The Armenian Apostolic Church rebutted on Tuesday a scathing attack on its top clergymen launched by Prime Minister Nikol Pashinian.
Pashinian on Monday listed the church among those groups -- including the former ruling regime, “oligarchs,” many media outlets and “some Diaspora structures” -- who he said are upset with his government. He claimed that the government’s policies are causing “very serious disappointment” among the clergy because they are exposing a “lack of spiritual life in Armenia.”
Pashinian also accused the church of frequently meddling in politics and hatching “political intrigues” instead of engaging in “activity stemming from the Bible and its ideology.”
The Echmiadzin-based office of the church’s supreme head, Catholicos Garegin II, responded by saying that it disagrees with Pashinian’s “evaluations.” But it said that it will not comment on them further now that the country is about to mark the 105th anniversary of the Armenian genocide in Ottoman Turkey.
A statement released by the Mother See of Holy Echmiadzin also cited Garegin as calling on all Armenians to “steer clear of discord and speculations” and instead ask the genocide victims for “intercession” for the sake of “overcoming existing challenges in national life.”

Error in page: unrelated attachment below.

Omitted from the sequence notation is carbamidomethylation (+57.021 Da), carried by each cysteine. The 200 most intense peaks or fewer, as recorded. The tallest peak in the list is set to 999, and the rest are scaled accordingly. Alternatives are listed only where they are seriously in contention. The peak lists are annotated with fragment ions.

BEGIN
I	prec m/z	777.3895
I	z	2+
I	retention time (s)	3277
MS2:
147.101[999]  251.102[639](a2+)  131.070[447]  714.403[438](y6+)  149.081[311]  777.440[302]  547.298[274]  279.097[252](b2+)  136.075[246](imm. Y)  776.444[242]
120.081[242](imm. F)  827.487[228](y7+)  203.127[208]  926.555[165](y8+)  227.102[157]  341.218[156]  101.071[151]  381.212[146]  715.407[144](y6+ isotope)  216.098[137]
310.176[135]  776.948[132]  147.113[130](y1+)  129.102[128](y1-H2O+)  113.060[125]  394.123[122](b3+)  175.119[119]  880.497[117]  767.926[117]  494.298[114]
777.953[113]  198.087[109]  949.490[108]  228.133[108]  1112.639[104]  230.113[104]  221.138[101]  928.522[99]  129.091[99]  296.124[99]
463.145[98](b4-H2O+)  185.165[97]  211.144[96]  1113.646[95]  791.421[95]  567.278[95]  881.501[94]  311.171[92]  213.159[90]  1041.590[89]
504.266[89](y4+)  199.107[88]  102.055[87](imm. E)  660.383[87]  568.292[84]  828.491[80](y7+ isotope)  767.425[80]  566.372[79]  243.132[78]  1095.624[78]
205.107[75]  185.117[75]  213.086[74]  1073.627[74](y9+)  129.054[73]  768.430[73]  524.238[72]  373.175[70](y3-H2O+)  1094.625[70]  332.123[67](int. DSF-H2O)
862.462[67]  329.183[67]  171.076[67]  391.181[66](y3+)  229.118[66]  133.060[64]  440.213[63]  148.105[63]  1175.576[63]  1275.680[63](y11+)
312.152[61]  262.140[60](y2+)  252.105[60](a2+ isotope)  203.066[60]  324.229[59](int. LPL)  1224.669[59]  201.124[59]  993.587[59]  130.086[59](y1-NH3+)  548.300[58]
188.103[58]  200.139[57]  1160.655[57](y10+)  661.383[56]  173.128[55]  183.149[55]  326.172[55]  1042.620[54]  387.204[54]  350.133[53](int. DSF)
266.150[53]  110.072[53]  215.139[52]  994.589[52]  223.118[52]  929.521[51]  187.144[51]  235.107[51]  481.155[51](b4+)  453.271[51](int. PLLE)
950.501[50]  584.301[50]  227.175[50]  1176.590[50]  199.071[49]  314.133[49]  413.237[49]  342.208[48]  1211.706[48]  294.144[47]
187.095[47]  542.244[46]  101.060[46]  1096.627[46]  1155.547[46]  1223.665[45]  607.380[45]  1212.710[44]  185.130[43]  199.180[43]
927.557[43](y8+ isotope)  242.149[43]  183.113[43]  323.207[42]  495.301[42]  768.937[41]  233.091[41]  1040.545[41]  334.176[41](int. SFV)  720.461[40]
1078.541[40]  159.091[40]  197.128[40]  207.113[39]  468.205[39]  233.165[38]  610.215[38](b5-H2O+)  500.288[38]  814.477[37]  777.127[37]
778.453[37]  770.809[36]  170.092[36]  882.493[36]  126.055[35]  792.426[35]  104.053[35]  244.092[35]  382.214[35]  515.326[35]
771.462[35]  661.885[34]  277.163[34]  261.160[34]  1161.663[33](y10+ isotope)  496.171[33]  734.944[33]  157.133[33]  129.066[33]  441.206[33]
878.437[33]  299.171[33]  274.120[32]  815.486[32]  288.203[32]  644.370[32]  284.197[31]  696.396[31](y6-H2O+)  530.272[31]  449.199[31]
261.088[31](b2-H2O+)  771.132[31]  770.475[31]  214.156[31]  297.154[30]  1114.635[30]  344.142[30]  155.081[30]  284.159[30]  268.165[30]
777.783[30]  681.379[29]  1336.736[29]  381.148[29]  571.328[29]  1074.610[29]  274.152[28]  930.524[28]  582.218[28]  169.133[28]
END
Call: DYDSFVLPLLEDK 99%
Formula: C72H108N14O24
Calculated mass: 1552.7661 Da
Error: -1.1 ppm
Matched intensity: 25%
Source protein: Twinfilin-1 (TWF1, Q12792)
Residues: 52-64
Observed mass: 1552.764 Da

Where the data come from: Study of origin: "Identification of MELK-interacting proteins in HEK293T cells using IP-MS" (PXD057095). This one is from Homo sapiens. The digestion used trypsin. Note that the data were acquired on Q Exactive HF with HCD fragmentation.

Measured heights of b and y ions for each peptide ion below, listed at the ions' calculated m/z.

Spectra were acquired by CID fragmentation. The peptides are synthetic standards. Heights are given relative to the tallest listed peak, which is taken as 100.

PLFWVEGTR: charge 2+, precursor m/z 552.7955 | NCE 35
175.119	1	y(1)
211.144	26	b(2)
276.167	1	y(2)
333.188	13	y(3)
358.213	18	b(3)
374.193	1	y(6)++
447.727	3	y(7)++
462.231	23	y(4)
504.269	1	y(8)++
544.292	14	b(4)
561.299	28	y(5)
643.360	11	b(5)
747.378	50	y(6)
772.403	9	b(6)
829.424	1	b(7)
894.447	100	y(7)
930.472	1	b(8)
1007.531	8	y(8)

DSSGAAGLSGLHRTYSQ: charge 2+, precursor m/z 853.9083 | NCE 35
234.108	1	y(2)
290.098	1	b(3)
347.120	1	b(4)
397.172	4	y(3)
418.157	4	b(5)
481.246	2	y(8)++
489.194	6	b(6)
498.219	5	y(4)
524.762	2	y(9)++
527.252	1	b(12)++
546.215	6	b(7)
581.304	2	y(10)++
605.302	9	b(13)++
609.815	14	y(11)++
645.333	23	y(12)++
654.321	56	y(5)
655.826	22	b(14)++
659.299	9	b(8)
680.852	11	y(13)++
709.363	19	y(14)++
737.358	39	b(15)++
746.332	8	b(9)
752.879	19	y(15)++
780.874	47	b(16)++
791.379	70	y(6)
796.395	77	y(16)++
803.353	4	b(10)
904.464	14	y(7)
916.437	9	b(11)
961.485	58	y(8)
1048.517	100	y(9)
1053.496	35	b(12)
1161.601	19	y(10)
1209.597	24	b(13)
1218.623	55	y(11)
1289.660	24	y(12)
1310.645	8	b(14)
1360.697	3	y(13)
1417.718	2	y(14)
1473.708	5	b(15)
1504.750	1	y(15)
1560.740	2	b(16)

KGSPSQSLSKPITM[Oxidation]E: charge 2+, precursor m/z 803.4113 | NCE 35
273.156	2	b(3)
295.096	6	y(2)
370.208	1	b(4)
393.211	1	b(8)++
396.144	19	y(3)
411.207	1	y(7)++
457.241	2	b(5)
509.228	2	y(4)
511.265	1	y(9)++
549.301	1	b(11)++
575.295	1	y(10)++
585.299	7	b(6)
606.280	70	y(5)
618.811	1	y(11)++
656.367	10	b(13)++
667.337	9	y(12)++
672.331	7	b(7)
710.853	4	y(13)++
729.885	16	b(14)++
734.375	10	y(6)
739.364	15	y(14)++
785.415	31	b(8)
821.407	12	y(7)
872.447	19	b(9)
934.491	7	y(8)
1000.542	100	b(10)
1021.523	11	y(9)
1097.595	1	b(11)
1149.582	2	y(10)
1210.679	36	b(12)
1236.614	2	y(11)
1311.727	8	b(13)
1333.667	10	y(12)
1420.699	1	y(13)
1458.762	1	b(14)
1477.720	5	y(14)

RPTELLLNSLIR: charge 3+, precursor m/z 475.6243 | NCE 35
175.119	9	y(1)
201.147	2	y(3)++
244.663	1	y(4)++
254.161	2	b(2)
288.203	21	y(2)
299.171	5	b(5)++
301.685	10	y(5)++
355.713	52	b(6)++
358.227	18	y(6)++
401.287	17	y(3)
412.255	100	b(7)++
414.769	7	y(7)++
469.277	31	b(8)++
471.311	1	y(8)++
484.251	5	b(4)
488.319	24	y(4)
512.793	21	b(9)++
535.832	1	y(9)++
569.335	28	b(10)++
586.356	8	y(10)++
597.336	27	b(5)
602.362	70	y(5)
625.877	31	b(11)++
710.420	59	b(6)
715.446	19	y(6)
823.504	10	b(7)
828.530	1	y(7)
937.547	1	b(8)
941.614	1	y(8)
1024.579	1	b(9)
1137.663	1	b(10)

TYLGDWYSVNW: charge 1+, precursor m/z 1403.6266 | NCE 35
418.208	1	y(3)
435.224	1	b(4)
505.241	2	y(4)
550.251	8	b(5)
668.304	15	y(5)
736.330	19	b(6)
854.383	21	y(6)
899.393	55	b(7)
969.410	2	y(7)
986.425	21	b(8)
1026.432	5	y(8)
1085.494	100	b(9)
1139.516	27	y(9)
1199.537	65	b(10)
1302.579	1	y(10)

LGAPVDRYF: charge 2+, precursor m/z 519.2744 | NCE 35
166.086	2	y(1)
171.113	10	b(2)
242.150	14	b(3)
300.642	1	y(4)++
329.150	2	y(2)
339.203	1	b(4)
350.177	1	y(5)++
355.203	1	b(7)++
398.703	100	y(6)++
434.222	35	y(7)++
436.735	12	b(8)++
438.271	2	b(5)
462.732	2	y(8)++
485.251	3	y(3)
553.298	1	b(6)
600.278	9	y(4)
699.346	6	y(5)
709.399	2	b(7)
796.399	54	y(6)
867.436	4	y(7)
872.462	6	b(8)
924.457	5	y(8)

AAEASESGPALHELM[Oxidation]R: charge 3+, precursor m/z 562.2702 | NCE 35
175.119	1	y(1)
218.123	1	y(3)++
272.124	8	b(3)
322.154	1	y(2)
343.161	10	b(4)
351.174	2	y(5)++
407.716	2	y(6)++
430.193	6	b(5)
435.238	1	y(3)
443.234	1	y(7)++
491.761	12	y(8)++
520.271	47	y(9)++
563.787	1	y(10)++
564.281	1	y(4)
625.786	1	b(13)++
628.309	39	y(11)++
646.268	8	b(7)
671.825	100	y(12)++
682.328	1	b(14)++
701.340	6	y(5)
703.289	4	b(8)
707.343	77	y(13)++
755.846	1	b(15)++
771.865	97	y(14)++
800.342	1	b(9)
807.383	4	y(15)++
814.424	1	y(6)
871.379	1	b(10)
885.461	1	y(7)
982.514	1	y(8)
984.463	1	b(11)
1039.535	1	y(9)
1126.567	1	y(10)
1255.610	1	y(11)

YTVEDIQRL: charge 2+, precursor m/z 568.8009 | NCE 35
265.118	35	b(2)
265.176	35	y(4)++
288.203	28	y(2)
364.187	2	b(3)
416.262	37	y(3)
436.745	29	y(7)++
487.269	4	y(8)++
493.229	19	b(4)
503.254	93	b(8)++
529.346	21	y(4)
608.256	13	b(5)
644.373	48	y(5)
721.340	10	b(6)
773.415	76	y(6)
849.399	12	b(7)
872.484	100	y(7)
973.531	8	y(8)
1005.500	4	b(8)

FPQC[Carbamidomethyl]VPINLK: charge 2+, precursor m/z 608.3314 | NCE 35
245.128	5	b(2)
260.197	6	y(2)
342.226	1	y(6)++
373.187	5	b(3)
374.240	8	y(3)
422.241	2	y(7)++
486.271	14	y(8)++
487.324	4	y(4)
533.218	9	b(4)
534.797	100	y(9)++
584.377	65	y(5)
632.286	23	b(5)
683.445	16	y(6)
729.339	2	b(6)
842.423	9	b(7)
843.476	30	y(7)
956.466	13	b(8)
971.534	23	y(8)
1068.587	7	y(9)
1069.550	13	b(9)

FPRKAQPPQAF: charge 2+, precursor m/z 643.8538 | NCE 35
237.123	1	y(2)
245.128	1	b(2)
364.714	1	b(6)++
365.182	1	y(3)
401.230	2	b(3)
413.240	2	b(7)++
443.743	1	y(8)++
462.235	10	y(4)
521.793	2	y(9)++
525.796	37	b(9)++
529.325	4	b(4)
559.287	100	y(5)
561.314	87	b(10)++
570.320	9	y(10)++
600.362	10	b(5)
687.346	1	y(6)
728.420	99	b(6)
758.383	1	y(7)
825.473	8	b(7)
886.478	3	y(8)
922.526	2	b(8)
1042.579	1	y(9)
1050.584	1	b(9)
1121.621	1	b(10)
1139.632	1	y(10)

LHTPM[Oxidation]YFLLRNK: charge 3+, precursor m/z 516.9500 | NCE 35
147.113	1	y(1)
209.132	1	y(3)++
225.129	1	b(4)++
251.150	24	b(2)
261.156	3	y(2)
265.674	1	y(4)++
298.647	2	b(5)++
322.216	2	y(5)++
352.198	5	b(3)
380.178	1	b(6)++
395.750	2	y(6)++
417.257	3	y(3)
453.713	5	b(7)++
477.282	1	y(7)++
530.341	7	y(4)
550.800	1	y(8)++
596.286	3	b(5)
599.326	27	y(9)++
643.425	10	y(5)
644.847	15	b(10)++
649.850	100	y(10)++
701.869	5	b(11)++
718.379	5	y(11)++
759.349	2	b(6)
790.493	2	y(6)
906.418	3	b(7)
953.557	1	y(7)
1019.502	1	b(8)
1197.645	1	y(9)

Tension between the ancient church and Pashinian’s political team rose dramatically last week after Garegin called for the release on health grounds of the jailed former President Robert Kocharian. The latter is standing trial on coup and corruption charges rejected by him as politically motivated.
Garegin said on April 14 that Kocharian and other criminal suspects “not posing a threat to the society” should be set free for now because they risk being infected with coronavirus in prison.
The remarks prompted angry reactions from Pashinian’s political allies and supporters. Some of them, notably deputy parliament speaker Alen Simonian, demanded Garegin’s resignation. Simonian also accused the Catholicos of putting pressure on courts.
On April 15, the National Security Service (NSS) said that it has brought fraud and money laundering charges against Archbishop Navasard Kchoyan, the controversial head of the church’s largest diocese encompassing Yerevan and southern Ararat province. Kchoyan denied the charges.
The Mother See urged government officials and media to respect Kchoyan’s presumption of innocence. It also described as “bewildering” the fact that the NSS announced the indictment one day after Garegin urged Kocharian’s release.
Several senior clergymen pushed back against the harsh criticism in the following days, accusing government loyalists of being disrespectful towards a religious institution to which the vast majority of Armenians nominally belong. They were backed by conservative groups, some mainstream opposition figures and other critics of the current government.